Here’s How The Amazing Twitter Infosec Team Helps DevOps

Tuesday, December 25, 2012

Gene Kim


Want to see how infosec integrates into a DevOps work stream?  Watch this fantastic talk by Justin Collins, Neil Matatall, and Alex Smolen from Twitter, called “Put Your Robots To Work: Security Automation at Twitter.”  Or read my full notes of their talk here.   

Watching this talk should be required for any infosec person who wants to see how they can integrate into the daily work of Development and IT Operations.   Of course, they mention what it’s like to be at an organization going through hyper-growth (i.e., the famous “Fail Whale” due to capacity issues).  But much to the amusement of all of us, they describe the birth of the Twitter infosec program, triggered by the hacking of the @barackobama account.    

That breach resulted in an FTC injunction, requiring Twitter to be secure for the next 15 years. And hence, Twitter infosec was born.  

This newly-formed department made some huge strides during the Twitter Hack Week, which occurs once every quarter, where they were able to focus on proactive work.  

During Hack Weeks, everyone “works on whatever they want, which they then demo to the rest of the company,” similar to what’s done at Facebook.  These projects often focus on work that reduces technical debt, automate manual work, improve processes, etc.     They wanted to focus on creating more automation, but anchored in the these framing principles:

  • Get the right information to the right people
  • Find and fix bugs as quickly as possible
  • Don’t repeat your mistakes
  • Analyze from many angles:
  • Let people prove you wrong
  • Help people help themselves
  • Automate dumb work
  • Keep it tailored

The great part about this talk is how they describe integrating into the daily work of Development and IT Operations by automating most of their infosec work.    

Automating Security

Justin Collins makes a fantastic point of the workflow around static code analysis. Even though the static code analysis step is “automated,” infosec still has to do a lot of waiting:  waiting for the scan to complete, get back the big stack of reports, interpret the reports, and then find the person responsible for fixing it.  And when the code changes, we have to do it all over again!  Even though we’re using ‘automated tools,’ we’re still doing a lot of manual work....  So we wanted to put our robots to work.  By doing this, we do less dumb button-pushing tasks, doing more stuff with creativity and judgement.”  

Back to that first Hack Week: they starting building a series of tools that integrated into the continuous integration process run by Jenkins.  Among this was building SADB, the Security Automation Dashboard.  The logo is, of course, a sad bee.   In their talk, they described all the amazing tools they built to put infosec into the daily work of Development and IT Operations:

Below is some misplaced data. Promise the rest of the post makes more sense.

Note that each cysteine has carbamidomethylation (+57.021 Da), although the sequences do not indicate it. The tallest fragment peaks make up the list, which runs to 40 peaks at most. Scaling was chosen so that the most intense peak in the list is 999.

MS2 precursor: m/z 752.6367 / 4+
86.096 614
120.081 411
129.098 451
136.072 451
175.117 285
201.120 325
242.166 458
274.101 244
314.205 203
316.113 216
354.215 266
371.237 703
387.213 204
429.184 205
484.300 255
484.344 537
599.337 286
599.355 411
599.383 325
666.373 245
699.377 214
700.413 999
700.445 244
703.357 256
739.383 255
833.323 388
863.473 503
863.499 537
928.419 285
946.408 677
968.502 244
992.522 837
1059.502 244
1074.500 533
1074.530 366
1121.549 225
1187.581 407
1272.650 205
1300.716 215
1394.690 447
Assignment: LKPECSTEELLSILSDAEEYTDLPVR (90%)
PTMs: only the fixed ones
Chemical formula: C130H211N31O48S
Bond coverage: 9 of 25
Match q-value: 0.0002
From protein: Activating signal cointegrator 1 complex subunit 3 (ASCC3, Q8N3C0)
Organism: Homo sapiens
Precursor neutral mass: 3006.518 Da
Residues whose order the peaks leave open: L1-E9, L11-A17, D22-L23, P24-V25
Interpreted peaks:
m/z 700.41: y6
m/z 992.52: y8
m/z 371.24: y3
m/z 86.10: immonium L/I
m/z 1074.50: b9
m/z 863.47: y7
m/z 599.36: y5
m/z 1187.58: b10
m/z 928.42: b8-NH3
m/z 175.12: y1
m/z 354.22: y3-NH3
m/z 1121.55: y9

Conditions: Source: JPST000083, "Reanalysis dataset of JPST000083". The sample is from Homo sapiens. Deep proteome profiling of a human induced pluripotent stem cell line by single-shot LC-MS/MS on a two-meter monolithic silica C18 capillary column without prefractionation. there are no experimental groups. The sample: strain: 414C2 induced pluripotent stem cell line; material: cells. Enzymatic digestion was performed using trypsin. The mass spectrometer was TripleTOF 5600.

• SADB, which takes input from brakeman, phantom gang, csp, threatdeck, roshambo, and the outputs include emails that go to developers and infosec.
  • Brakeman that does static code analysis for Ruby on Rails.  The primary author is Justin Collins (@presidentbeef).  It’s had 25 releases in last year.  In the ideal, Brakeman runs not only at every code commit, but every time the developer saves code!
  • Phantom Gang that does dynamic application security testing (DAST).  It complements Brakeman by looking for issues like mixed content, sensitive forms posting over non-HTTPS, old versions of jquery that often pop up when new microsites are created, forms without authenticity token which are prone to forgery, etc.  It’s a bunch of node.js processes which emulates Webkit browser sessions, which are spun up as headless browser instances to see what users see.  The output of Phantom Gang goes to JIRA, as opposed to directly to developers directly.  Why?  Often the issues found by Phantom Gang are more difficult to trace to an individual developer.
  • CSP: “Twitter is a big fan of CSP.  It’s great for enforcing policy and protecting web sites.”  Here’s an article on how Twitter uses CSP.  They’ve configured CSP to disallow Javascript on the page itself, and have Javascript only served from themselves.  When there’s a violation of that policy, “it’s almost assuredly a sign that there’s a valid XSS attack underway.”  They also use their Big Data capability to look for site spikes, which is often an indicator of XSS attack

Again, watching this talk should be required for any infosec person who wants to see how they can integrate into the daily work of Development and IT Operations.  You can read my full notes of this talk at here.  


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